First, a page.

He looked up, snot running down his face, eyes swollen. I knew he couldn’t see me through his tears, but his gaze seemed to catch mine. My chest constricted. It was too hot, too tight. This couldn’t be happening. Rabbi Tzuriel caught the look. He looked at me, then back at Ehud. Glanced at the rock held unthrown in my hand. I had no children, no wife. Something troubled his eyes.
A scream of blood and fury rose within me, a revulsion to rival all those around me. I nearly let it free, nearly let my stone fly at Rabbi Tzuriel’s frowning, troubled face. I nearly pounced on Tzuriel and lifted the rock over my head and smashed it down on his head with both hands, roaring hatred.
Instead I crammed that scream deep inside, down into the well of myself. I chose life. I stepped forward and flung my stone at Ehud. It caught him in the mouth, split his lip. Dark syrup poured from the gash, and now Ehud’s tears came clouded and oily. The sweet smell of decomposing bodies filled the air, his cries broke into crow-like squawks. I bent down, grabbed more stones, hurled them one after another, blindly.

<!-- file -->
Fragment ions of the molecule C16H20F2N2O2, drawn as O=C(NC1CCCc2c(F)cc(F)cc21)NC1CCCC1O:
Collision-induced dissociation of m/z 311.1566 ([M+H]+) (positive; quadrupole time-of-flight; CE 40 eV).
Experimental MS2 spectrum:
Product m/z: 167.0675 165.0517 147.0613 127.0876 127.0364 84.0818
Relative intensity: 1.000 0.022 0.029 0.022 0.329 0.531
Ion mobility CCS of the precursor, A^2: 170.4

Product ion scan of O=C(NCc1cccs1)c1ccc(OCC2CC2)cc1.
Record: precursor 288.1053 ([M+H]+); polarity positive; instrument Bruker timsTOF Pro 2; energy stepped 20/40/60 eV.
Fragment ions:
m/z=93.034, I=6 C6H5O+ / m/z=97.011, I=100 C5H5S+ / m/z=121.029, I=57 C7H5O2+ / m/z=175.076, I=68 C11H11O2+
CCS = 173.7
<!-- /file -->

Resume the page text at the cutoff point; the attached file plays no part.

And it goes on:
A storm of stones fell upon him then, from all sides. Ehud fell to his knees. He tried to shield himself with swollen forearms, his skin bruised entirely black. His fingers broken so many ways they jutted like twisted claws. A jagged stone ripped his shoulder open and pitch spilled forth onto the dirt. I gagged on the stench, and for an instant, between desperate sobbing casts, I saw he had no face. Only the remains of a great beak, broken apart by hurled stones.
And then I was sitting up in my quarters in the Ludus, gasping for air, the sky outside still fully dark. I threw aside my soaked sheets, leaned over, and vomited on the floor.
The dream was even worse twisted like this–Ehud’s execution melding with the monster’s slaying. That sweet stink clung in my nostrils. I squeezed my eyes tight and let sickness wash over me.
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First line of next week’s chapter: The house sat dark when Marcus woke, his heart hammering in his chest.
First line of this week’s author’s notes: I remember how surprised I was when I first learned the Romans had no qualms with homosexuality.